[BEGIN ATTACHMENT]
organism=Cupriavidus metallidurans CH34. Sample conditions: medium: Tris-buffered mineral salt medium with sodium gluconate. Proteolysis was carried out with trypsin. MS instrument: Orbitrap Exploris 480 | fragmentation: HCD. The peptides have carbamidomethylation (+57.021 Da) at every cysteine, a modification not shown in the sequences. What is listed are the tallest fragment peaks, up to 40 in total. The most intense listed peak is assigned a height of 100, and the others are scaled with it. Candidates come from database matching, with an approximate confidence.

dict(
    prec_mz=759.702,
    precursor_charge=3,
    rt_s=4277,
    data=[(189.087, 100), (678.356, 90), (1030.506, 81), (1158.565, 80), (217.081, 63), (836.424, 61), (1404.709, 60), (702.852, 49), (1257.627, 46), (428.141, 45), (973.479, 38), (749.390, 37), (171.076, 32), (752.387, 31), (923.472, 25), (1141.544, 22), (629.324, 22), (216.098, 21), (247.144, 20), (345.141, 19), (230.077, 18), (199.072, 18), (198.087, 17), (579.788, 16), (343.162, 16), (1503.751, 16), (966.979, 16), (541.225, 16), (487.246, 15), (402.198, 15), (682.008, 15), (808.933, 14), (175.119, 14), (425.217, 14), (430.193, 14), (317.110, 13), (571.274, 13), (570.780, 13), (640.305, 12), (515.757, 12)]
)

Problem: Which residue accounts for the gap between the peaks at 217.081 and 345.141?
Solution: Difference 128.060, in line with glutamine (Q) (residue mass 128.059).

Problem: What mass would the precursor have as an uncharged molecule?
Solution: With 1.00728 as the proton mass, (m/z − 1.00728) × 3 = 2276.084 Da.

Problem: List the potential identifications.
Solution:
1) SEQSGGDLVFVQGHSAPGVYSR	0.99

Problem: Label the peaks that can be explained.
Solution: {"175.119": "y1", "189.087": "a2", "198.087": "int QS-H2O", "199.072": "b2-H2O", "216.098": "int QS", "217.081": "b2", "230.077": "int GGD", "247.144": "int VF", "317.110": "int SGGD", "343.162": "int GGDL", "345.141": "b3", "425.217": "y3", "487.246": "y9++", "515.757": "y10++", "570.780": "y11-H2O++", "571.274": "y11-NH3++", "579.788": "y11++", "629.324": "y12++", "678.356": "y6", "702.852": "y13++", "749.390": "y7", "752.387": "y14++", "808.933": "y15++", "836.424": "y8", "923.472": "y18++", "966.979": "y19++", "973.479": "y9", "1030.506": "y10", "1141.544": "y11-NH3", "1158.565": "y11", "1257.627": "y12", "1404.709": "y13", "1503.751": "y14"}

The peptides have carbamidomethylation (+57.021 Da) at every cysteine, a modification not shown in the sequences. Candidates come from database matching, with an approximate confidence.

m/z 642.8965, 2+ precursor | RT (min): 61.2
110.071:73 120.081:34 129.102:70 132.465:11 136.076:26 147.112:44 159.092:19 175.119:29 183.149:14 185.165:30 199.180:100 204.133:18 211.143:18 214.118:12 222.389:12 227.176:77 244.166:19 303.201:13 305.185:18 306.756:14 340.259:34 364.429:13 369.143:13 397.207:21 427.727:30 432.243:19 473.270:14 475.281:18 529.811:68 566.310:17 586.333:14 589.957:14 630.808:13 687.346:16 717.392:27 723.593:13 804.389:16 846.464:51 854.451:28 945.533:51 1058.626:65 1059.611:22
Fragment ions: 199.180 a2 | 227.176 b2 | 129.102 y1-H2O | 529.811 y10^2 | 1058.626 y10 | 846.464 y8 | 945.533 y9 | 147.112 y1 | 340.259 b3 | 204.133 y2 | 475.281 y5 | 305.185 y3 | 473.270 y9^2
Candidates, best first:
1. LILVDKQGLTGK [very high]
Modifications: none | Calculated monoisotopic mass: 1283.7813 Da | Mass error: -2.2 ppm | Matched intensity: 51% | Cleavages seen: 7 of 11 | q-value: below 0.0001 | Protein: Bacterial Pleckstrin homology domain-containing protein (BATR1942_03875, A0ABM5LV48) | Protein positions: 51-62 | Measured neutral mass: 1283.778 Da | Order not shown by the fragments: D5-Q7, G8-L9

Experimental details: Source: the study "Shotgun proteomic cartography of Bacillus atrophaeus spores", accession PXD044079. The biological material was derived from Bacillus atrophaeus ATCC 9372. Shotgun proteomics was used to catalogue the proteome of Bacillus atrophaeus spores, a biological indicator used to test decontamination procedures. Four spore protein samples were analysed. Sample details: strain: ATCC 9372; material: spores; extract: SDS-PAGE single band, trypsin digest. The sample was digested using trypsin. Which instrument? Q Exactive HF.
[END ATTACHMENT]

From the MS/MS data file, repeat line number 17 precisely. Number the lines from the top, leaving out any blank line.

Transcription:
The peptides have carbamidomethylation (+57.021 Da) at every cysteine, a modification not shown in the sequences. Candidates come from database matching, with an approximate confidence.